Like many of us, over the years the BMW X1 (the entry model into the world of BMW X) has grown in size, however, with its stylish new look, curved screen and greener heart the latest generation is now more appealing than ever. Sure its square kidney grille and squarish wheel arches may be leaning more towards the mature, but as Huey always says – it’s hip to be square.
Let’s get the X1’s increased size out of the way first. It’s grown in length by 43 mm to 4500 mm, it’s wider by 24 mm (now 1845 mm), and is taller by 44 mm too (now 1642 mm), which makes it closer to the original X3 than the X1 – and as such, more to love.
But it’s not just the exterior dimensions that are bigger, the new X1’s wheelbase is 22 mm longer (2692 mm) and even its track widths (front and rear) which in turn makes for improved road manners.
Its overall appearance is certainly more masculine with a square jawline that Desperate Dan would be proud of (some of you may need to Google that). As a brand, BMW are making a big deal about their kidney grilles and the X1 is no different, however, rather than taking up most of the nose, it’s now bold, square and very chrome – so still unmistakeable or missable.
The headlights are slimmer and more narrow, which then accentuates the big air vents and X design on the rest of the face.
My review model came in a delicious Portimao blue that the sun adored, and contrasted well with the blackened out privacy glass and window surrounds, and the black and chrome 5-spoke 19-inch alloys (that were shrouded in widened and squared wheel arches). The door handles are now flush, however the sills have been extended, I assume they both add to the SAV’s aerodynamics.
On the matter of aero improvements, the X1’s roofline spoiler extends at least a foot out over the slimmer back window, while the lower diffuser underlines the tailgate that in turn gives you access to 540L of luggage space – about the same as the original X3.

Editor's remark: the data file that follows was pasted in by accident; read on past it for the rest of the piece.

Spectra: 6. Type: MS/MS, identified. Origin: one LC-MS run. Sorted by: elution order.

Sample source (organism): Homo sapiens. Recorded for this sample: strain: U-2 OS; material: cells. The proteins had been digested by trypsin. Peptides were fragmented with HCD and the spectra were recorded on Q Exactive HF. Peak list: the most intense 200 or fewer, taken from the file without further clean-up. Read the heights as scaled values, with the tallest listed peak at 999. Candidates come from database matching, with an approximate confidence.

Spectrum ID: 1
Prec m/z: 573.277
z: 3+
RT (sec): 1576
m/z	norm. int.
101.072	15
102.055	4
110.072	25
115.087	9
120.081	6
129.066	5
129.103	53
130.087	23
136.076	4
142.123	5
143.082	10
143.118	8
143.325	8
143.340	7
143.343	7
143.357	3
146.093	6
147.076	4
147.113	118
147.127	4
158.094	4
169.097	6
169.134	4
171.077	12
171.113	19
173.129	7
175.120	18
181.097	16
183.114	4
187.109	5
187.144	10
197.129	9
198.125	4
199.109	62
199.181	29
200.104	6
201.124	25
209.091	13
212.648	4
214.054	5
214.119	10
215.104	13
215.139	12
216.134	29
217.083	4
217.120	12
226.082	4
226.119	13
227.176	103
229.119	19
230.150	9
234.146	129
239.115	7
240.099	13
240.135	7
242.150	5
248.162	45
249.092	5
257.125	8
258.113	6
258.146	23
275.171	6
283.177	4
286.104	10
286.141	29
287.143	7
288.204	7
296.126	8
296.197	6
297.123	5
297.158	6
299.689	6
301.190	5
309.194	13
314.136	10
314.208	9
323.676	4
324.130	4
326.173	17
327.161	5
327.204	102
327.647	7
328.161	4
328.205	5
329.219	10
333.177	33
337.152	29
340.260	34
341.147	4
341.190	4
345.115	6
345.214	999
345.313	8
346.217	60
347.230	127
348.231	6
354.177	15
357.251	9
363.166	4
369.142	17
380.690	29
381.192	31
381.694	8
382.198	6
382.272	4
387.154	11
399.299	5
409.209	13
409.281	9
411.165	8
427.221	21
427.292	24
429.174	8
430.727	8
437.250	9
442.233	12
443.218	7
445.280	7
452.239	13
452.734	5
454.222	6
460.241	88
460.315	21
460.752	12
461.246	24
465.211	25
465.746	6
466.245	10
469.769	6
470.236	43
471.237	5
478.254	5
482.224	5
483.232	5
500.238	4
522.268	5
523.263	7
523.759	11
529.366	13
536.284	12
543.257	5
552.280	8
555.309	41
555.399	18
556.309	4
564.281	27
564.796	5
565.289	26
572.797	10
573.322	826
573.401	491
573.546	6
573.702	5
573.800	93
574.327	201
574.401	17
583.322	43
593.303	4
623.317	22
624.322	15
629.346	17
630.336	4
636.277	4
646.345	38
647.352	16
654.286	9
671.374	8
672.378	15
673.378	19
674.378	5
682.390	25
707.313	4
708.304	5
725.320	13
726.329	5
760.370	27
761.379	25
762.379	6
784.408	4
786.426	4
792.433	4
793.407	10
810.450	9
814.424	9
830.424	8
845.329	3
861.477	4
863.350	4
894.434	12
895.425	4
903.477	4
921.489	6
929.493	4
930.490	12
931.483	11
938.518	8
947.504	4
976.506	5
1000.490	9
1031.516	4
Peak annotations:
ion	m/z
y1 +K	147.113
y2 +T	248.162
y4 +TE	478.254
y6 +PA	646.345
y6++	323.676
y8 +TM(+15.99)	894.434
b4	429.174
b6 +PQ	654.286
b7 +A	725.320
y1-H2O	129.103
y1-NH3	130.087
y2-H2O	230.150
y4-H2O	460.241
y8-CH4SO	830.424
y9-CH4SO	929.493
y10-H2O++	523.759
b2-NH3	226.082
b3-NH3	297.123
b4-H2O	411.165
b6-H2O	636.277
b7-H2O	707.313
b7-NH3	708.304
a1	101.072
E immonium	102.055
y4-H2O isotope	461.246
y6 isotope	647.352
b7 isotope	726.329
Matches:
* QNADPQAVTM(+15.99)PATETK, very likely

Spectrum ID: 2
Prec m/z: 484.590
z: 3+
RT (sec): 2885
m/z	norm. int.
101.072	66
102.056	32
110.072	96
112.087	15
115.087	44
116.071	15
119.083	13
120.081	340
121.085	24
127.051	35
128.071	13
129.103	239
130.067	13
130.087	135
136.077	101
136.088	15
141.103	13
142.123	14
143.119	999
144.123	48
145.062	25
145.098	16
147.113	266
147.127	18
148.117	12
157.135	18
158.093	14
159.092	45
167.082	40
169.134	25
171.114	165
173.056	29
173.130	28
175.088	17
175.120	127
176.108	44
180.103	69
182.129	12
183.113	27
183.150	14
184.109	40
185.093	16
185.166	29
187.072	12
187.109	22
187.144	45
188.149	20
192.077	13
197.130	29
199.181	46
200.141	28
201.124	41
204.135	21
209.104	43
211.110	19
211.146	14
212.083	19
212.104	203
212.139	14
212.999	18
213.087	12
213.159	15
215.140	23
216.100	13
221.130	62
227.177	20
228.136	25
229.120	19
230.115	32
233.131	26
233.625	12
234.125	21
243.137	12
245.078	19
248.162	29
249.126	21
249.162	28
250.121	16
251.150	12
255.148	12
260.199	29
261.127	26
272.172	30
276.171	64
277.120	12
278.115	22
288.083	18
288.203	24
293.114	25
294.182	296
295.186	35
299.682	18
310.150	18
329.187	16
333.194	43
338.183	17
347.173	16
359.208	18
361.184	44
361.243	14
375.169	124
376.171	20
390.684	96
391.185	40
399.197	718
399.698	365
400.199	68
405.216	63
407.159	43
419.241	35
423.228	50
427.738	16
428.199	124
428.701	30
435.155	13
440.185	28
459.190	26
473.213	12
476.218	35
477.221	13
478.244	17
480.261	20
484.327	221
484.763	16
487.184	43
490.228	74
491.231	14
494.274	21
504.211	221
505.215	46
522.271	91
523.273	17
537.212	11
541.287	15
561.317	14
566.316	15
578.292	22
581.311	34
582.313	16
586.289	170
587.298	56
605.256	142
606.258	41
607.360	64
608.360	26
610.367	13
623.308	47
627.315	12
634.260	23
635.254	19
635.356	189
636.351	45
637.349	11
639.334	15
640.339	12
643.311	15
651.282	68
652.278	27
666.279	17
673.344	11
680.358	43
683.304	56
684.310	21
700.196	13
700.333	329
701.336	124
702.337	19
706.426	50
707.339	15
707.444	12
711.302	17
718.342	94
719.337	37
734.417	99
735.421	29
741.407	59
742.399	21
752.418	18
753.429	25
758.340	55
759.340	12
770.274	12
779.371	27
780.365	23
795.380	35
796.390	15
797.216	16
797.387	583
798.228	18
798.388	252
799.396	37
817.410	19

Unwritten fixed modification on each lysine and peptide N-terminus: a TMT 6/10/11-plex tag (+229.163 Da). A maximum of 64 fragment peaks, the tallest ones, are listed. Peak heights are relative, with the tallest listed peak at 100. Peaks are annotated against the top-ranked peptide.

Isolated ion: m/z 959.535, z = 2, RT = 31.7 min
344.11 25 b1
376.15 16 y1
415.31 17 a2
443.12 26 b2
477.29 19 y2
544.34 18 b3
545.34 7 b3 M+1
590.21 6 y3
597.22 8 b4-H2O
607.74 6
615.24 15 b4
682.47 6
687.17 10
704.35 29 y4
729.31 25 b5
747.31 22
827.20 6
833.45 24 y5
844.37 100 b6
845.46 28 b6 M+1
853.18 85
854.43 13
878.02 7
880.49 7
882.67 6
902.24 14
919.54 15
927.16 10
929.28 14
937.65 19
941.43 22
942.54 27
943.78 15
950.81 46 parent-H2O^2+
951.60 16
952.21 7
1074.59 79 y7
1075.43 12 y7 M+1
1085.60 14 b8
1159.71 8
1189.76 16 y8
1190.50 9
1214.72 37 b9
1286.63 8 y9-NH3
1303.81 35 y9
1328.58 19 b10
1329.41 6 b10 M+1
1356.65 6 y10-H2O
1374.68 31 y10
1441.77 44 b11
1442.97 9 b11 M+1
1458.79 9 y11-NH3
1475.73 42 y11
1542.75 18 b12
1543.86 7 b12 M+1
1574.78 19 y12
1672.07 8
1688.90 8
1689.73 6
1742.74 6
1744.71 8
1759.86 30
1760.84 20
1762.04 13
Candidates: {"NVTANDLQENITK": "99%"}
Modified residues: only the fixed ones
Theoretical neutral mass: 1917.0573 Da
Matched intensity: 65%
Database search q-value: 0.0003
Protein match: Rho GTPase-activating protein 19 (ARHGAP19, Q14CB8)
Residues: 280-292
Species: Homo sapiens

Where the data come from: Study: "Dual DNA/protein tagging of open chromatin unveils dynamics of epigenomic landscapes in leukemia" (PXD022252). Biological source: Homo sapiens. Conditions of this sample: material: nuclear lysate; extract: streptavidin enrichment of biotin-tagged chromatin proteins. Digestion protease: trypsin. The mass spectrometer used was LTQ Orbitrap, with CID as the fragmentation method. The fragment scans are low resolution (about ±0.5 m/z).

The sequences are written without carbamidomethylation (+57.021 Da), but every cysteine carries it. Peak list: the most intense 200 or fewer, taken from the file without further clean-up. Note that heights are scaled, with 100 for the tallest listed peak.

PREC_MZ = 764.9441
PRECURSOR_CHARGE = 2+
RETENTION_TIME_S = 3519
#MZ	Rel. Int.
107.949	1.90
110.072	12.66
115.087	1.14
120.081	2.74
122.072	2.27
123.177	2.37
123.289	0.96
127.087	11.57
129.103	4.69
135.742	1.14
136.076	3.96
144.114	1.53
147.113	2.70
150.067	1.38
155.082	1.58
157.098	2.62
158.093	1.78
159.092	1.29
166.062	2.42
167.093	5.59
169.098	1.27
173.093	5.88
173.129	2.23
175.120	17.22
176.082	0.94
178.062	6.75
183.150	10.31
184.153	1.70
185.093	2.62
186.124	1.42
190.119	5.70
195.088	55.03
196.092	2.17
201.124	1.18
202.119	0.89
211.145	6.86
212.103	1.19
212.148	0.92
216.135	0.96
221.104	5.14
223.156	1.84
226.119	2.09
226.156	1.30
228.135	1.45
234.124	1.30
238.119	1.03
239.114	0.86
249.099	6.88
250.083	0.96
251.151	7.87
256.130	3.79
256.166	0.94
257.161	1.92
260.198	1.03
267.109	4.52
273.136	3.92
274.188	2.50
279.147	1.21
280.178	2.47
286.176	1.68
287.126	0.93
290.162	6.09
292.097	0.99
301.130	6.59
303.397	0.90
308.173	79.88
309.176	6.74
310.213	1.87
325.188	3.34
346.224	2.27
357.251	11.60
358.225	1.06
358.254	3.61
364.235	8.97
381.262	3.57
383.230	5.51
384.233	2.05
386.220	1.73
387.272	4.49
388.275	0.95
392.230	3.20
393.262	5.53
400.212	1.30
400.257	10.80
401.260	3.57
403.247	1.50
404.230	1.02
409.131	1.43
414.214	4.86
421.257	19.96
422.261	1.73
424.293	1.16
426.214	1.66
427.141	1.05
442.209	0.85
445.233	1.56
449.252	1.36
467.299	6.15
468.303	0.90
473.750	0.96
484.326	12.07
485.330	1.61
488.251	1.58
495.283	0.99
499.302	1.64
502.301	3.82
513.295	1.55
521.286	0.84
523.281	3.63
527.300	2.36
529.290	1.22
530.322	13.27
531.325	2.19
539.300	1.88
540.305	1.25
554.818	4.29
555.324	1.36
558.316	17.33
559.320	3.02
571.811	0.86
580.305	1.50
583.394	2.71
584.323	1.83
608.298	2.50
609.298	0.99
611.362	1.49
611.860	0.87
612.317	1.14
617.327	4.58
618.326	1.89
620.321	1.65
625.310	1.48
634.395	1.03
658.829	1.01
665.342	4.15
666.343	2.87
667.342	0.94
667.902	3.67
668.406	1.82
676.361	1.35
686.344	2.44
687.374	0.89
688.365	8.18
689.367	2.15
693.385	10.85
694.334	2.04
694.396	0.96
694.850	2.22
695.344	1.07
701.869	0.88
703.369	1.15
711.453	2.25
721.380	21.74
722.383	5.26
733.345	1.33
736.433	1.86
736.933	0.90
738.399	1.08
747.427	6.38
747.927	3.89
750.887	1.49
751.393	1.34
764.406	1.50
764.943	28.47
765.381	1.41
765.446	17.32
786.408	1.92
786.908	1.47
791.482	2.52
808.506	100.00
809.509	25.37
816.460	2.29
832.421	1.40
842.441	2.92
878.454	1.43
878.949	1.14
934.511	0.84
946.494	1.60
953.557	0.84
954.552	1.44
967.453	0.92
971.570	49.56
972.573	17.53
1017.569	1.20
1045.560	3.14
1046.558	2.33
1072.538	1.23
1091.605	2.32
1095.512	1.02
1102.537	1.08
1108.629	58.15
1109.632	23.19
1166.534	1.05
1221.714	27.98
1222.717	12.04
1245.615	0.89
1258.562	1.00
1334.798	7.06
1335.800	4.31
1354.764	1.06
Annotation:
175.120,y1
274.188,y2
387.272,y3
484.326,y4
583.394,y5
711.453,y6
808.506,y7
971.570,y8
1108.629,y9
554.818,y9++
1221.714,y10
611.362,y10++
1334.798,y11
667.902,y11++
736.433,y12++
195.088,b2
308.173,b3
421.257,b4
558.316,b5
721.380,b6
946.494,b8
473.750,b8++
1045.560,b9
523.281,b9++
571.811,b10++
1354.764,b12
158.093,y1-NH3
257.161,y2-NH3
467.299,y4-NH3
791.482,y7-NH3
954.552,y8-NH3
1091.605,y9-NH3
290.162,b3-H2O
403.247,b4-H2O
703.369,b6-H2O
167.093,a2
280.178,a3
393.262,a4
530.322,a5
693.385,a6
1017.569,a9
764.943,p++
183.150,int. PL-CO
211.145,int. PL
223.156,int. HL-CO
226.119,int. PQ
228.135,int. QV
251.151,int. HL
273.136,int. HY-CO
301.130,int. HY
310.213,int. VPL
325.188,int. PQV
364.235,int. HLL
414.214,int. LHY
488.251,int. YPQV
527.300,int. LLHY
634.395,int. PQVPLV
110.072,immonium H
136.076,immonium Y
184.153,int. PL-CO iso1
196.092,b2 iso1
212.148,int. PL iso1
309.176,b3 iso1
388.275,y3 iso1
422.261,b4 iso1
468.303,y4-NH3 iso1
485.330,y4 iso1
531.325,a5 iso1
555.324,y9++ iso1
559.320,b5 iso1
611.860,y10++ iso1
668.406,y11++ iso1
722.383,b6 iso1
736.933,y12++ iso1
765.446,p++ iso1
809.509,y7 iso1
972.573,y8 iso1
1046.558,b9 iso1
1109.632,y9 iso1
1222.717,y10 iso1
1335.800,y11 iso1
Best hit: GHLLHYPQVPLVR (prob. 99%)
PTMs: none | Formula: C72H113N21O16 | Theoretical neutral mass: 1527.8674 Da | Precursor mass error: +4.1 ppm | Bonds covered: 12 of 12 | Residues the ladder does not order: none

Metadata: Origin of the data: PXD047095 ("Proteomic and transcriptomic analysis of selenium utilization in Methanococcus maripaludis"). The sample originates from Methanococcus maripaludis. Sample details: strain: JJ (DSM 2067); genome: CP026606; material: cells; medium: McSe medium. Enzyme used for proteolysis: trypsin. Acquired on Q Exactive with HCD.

Step inside and you find that the cabin has been completely modernised, in fact, now more in keeping with the brand’s move to EV SAVs. Taking centre stage is a curved display screen that includes the infotainment and instrument cluster displays. I can’t stress enough about how many options this screen has and also how simple it is to use (BMW Operating System 8). Swipe this way and that and a world of apps and aids are at your fingertips, and ‘Hey BMW’ is there should you feel like a chat.
The seats are leather, sporty and well-bolstered, and between them sits a floating console that holds a slim and shallow storage area (don’t worry there are plenty of other spaces for your stuff), gear selector and drive modes – notably, the BMW info control wheel has gone.
Something else that’s gone is the P button (or if there is, it’s not obvious). Rather unusually, to leave the X1 you just push the start/stop button and it will automatically go to park and apply the handbrake – great for lazy people like me, but tough for those that like to idle in Park.
Drive modes have been renamed ‘My Modes’ and come with four options, Individual, Sport, Efficient and Expressive – each altering the feel of the X1 in terms of performance and even the likes of cabin lighting.
On the whole the fit and finish is bang on with new look air vents, contrast-stitching effects and textured features, however, there is a fair amount of hard plastics dotted around that offer up a few creaks and moans (don’t we all).
My review model was the 18i sDrive, with a 1.5L (yes I miss the days when the 18 meant 1.8L too) 3-cylinder engine (100kW/230Nm) married to a 7-speed steptronic box. 0-100km/h is claimed to be 9 seconds, while efficiency is 6.5L/100km and emissions 159g/km.
On paper the X1 isn’t that thrilling, however, the drive itself is far more fun than forecasted. As shown, off the line pace is not the X1 18i’s forte, but when on the move it comes into its own, especially when beyond city limits – although with its increased range of parking and assist apps, it is a more city biassed SAV.
The new X1 feels more substantial on the open road, with a larger frame that refuses to be bullied by the bigger SUVs. The wheelbase increase and wider track does make cornering more confident, meaning that it carries more speed in and out of sweeping turns, however, it does compromise the SAV’s turning circle so you may need to ensure your 3-point turn skills are up to date when downtown driving.
The cabin is quiet as road noise is kept to a minimum, and BMW’s driver car feeling remains, despite there being far more electronic intervention should you wish to get more enthusiastic with your right foot.
To me, the sense of space is the big winner for this ‘entry-level’ X, with plenty of room for occupants to breathe, and added to that, the move to a more modern layout – did I tell you I liked the interactive screen? The powertrain in the 18i lacks a bit of oomph (love the 3 cylinder note though), but for those wanting more thrills, for the first time, there’s an iX1 model with an all-electric drive system – looking forward to getting my hands on that.